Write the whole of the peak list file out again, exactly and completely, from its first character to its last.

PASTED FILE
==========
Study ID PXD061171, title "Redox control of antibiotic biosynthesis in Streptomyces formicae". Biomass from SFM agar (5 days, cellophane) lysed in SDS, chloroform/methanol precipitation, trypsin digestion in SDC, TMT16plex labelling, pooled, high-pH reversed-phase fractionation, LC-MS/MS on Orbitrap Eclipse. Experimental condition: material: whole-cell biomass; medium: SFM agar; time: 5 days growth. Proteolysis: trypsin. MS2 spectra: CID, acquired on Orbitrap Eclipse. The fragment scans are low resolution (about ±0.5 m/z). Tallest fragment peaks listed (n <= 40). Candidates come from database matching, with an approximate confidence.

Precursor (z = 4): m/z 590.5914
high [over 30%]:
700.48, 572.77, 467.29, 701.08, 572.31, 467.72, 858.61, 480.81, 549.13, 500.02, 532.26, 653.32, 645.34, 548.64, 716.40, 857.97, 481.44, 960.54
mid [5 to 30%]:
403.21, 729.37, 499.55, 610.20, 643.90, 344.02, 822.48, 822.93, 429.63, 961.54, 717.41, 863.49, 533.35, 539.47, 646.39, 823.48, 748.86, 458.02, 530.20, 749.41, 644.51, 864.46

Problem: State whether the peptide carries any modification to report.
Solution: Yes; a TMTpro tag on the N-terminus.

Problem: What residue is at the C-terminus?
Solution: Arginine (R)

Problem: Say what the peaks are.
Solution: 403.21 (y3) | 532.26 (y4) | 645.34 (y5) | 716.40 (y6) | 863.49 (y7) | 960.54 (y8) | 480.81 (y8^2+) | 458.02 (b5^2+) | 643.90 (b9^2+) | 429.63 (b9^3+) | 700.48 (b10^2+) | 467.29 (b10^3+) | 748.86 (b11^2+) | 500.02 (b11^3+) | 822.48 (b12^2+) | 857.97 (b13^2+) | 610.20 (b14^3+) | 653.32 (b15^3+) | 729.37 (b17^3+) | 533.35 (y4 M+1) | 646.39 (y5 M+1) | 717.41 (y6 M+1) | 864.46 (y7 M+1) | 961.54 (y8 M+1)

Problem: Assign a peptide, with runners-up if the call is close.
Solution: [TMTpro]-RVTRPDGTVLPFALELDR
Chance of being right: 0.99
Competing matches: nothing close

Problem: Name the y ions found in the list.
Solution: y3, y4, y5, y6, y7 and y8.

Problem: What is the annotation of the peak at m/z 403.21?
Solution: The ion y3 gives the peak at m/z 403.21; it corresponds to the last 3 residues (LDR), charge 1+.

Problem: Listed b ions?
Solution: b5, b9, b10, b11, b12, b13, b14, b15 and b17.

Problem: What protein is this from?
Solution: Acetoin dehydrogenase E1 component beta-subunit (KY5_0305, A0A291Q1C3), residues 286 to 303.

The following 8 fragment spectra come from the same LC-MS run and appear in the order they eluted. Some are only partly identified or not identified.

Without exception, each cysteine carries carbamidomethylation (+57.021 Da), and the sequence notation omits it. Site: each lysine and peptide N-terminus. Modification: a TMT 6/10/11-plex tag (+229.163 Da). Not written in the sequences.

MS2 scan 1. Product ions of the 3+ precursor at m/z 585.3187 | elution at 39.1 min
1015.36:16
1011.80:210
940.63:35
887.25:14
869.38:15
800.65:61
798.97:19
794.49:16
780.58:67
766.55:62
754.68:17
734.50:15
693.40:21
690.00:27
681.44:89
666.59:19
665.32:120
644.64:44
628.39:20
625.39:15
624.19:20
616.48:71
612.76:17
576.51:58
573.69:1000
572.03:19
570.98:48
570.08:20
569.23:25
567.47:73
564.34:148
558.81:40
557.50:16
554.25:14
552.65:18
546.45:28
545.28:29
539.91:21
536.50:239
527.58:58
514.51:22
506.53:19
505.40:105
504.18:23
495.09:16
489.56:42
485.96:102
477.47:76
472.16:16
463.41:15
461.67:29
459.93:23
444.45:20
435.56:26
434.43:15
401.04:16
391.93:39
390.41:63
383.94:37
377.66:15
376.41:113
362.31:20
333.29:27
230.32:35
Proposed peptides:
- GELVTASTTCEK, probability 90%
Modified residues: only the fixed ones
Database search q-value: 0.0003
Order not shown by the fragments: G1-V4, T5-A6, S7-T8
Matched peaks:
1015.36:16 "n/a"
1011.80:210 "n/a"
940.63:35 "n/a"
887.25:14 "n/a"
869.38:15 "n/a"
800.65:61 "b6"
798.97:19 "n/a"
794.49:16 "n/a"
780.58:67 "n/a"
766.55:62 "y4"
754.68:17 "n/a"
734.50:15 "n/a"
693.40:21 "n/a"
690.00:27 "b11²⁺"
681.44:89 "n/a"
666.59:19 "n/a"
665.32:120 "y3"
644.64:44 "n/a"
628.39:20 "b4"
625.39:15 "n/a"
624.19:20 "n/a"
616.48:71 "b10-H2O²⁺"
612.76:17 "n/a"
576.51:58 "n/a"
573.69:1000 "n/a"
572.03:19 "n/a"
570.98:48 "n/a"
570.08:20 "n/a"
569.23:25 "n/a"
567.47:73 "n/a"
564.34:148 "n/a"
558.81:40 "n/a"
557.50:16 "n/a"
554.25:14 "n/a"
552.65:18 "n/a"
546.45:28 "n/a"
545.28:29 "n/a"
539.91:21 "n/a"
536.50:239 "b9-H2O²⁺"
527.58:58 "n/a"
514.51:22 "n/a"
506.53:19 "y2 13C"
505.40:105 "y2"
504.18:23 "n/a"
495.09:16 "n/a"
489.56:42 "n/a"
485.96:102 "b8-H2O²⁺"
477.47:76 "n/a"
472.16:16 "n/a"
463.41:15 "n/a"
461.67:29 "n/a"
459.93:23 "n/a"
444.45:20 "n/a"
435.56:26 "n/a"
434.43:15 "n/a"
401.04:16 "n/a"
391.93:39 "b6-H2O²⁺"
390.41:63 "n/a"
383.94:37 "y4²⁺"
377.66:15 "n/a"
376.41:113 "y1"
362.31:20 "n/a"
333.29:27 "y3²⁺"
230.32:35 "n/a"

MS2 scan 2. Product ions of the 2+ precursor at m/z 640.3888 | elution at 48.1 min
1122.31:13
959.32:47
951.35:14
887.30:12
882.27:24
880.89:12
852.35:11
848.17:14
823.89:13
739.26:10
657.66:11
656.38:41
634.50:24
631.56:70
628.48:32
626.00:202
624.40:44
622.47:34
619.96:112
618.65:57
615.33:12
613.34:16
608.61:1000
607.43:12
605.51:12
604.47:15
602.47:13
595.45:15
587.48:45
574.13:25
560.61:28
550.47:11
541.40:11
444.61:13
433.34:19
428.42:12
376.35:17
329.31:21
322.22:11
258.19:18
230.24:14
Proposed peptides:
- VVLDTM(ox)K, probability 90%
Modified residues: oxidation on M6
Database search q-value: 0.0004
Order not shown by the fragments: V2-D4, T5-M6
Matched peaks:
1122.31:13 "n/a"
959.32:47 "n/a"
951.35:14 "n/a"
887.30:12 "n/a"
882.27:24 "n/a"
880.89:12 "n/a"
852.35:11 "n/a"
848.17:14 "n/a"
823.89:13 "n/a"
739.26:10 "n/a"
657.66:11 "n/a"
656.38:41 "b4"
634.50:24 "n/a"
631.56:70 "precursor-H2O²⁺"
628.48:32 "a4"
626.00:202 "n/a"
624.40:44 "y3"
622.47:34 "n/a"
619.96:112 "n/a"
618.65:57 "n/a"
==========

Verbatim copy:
Study ID PXD061171, title "Redox control of antibiotic biosynthesis in Streptomyces formicae". Biomass from SFM agar (5 days, cellophane) lysed in SDS, chloroform/methanol precipitation, trypsin digestion in SDC, TMT16plex labelling, pooled, high-pH reversed-phase fractionation, LC-MS/MS on Orbitrap Eclipse. Experimental condition: material: whole-cell biomass; medium: SFM agar; time: 5 days growth. Proteolysis: trypsin. MS2 spectra: CID, acquired on Orbitrap Eclipse. The fragment scans are low resolution (about ±0.5 m/z). Tallest fragment peaks listed (n <= 40). Candidates come from database matching, with an approximate confidence.

Precursor (z = 4): m/z 590.5914
high [over 30%]:
700.48, 572.77, 467.29, 701.08, 572.31, 467.72, 858.61, 480.81, 549.13, 500.02, 532.26, 653.32, 645.34, 548.64, 716.40, 857.97, 481.44, 960.54
mid [5 to 30%]:
403.21, 729.37, 499.55, 610.20, 643.90, 344.02, 822.48, 822.93, 429.63, 961.54, 717.41, 863.49, 533.35, 539.47, 646.39, 823.48, 748.86, 458.02, 530.20, 749.41, 644.51, 864.46

Problem: State whether the peptide carries any modification to report.
Solution: Yes; a TMTpro tag on the N-terminus.

Problem: What residue is at the C-terminus?
Solution: Arginine (R)

Problem: Say what the peaks are.
Solution: 403.21 (y3) | 532.26 (y4) | 645.34 (y5) | 716.40 (y6) | 863.49 (y7) | 960.54 (y8) | 480.81 (y8^2+) | 458.02 (b5^2+) | 643.90 (b9^2+) | 429.63 (b9^3+) | 700.48 (b10^2+) | 467.29 (b10^3+) | 748.86 (b11^2+) | 500.02 (b11^3+) | 822.48 (b12^2+) | 857.97 (b13^2+) | 610.20 (b14^3+) | 653.32 (b15^3+) | 729.37 (b17^3+) | 533.35 (y4 M+1) | 646.39 (y5 M+1) | 717.41 (y6 M+1) | 864.46 (y7 M+1) | 961.54 (y8 M+1)

Problem: Assign a peptide, with runners-up if the call is close.
Solution: [TMTpro]-RVTRPDGTVLPFALELDR
Chance of being right: 0.99
Competing matches: nothing close

Problem: Name the y ions found in the list.
Solution: y3, y4, y5, y6, y7 and y8.

Problem: What is the annotation of the peak at m/z 403.21?
Solution: The ion y3 gives the peak at m/z 403.21; it corresponds to the last 3 residues (LDR), charge 1+.

Problem: Listed b ions?
Solution: b5, b9, b10, b11, b12, b13, b14, b15 and b17.

Problem: What protein is this from?
Solution: Acetoin dehydrogenase E1 component beta-subunit (KY5_0305, A0A291Q1C3), residues 286 to 303.

The following 8 fragment spectra come from the same LC-MS run and appear in the order they eluted. Some are only partly identified or not identified.

Without exception, each cysteine carries carbamidomethylation (+57.021 Da), and the sequence notation omits it. Site: each lysine and peptide N-terminus. Modification: a TMT 6/10/11-plex tag (+229.163 Da). Not written in the sequences.

MS2 scan 1. Product ions of the 3+ precursor at m/z 585.3187 | elution at 39.1 min
1015.36:16
1011.80:210
940.63:35
887.25:14
869.38:15
800.65:61
798.97:19
794.49:16
780.58:67
766.55:62
754.68:17
734.50:15
693.40:21
690.00:27
681.44:89
666.59:19
665.32:120
644.64:44
628.39:20
625.39:15
624.19:20
616.48:71
612.76:17
576.51:58
573.69:1000
572.03:19
570.98:48
570.08:20
569.23:25
567.47:73
564.34:148
558.81:40
557.50:16
554.25:14
552.65:18
546.45:28
545.28:29
539.91:21
536.50:239
527.58:58
514.51:22
506.53:19
505.40:105
504.18:23
495.09:16
489.56:42
485.96:102
477.47:76
472.16:16
463.41:15
461.67:29
459.93:23
444.45:20
435.56:26
434.43:15
401.04:16
391.93:39
390.41:63
383.94:37
377.66:15
376.41:113
362.31:20
333.29:27
230.32:35
Proposed peptides:
- GELVTASTTCEK, probability 90%
Modified residues: only the fixed ones
Database search q-value: 0.0003
Order not shown by the fragments: G1-V4, T5-A6, S7-T8
Matched peaks:
1015.36:16 "n/a"
1011.80:210 "n/a"
940.63:35 "n/a"
887.25:14 "n/a"
869.38:15 "n/a"
800.65:61 "b6"
798.97:19 "n/a"
794.49:16 "n/a"
780.58:67 "n/a"
766.55:62 "y4"
754.68:17 "n/a"
734.50:15 "n/a"
693.40:21 "n/a"
690.00:27 "b11²⁺"
681.44:89 "n/a"
666.59:19 "n/a"
665.32:120 "y3"
644.64:44 "n/a"
628.39:20 "b4"
625.39:15 "n/a"
624.19:20 "n/a"
616.48:71 "b10-H2O²⁺"
612.76:17 "n/a"
576.51:58 "n/a"
573.69:1000 "n/a"
572.03:19 "n/a"
570.98:48 "n/a"
570.08:20 "n/a"
569.23:25 "n/a"
567.47:73 "n/a"
564.34:148 "n/a"
558.81:40 "n/a"
557.50:16 "n/a"
554.25:14 "n/a"
552.65:18 "n/a"
546.45:28 "n/a"
545.28:29 "n/a"
539.91:21 "n/a"
536.50:239 "b9-H2O²⁺"
527.58:58 "n/a"
514.51:22 "n/a"
506.53:19 "y2 13C"
505.40:105 "y2"
504.18:23 "n/a"
495.09:16 "n/a"
489.56:42 "n/a"
485.96:102 "b8-H2O²⁺"
477.47:76 "n/a"
472.16:16 "n/a"
463.41:15 "n/a"
461.67:29 "n/a"
459.93:23 "n/a"
444.45:20 "n/a"
435.56:26 "n/a"
434.43:15 "n/a"
401.04:16 "n/a"
391.93:39 "b6-H2O²⁺"
390.41:63 "n/a"
383.94:37 "y4²⁺"
377.66:15 "n/a"
376.41:113 "y1"
362.31:20 "n/a"
333.29:27 "y3²⁺"
230.32:35 "n/a"

MS2 scan 2. Product ions of the 2+ precursor at m/z 640.3888 | elution at 48.1 min
1122.31:13
959.32:47
951.35:14
887.30:12
882.27:24
880.89:12
852.35:11
848.17:14
823.89:13
739.26:10
657.66:11
656.38:41
634.50:24
631.56:70
628.48:32
626.00:202
624.40:44
622.47:34
619.96:112
618.65:57
615.33:12
613.34:16
608.61:1000
607.43:12
605.51:12
604.47:15
602.47:13
595.45:15
587.48:45
574.13:25
560.61:28
550.47:11
541.40:11
444.61:13
433.34:19
428.42:12
376.35:17
329.31:21
322.22:11
258.19:18
230.24:14
Proposed peptides:
- VVLDTM(ox)K, probability 90%
Modified residues: oxidation on M6
Database search q-value: 0.0004
Order not shown by the fragments: V2-D4, T5-M6
Matched peaks:
1122.31:13 "n/a"
959.32:47 "n/a"
951.35:14 "n/a"
887.30:12 "n/a"
882.27:24 "n/a"
880.89:12 "n/a"
852.35:11 "n/a"
848.17:14 "n/a"
823.89:13 "n/a"
739.26:10 "n/a"
657.66:11 "n/a"
656.38:41 "b4"
634.50:24 "n/a"
631.56:70 "precursor-H2O²⁺"
628.48:32 "a4"
626.00:202 "n/a"
624.40:44 "y3"
622.47:34 "n/a"
619.96:112 "n/a"
618.65:57 "n/a"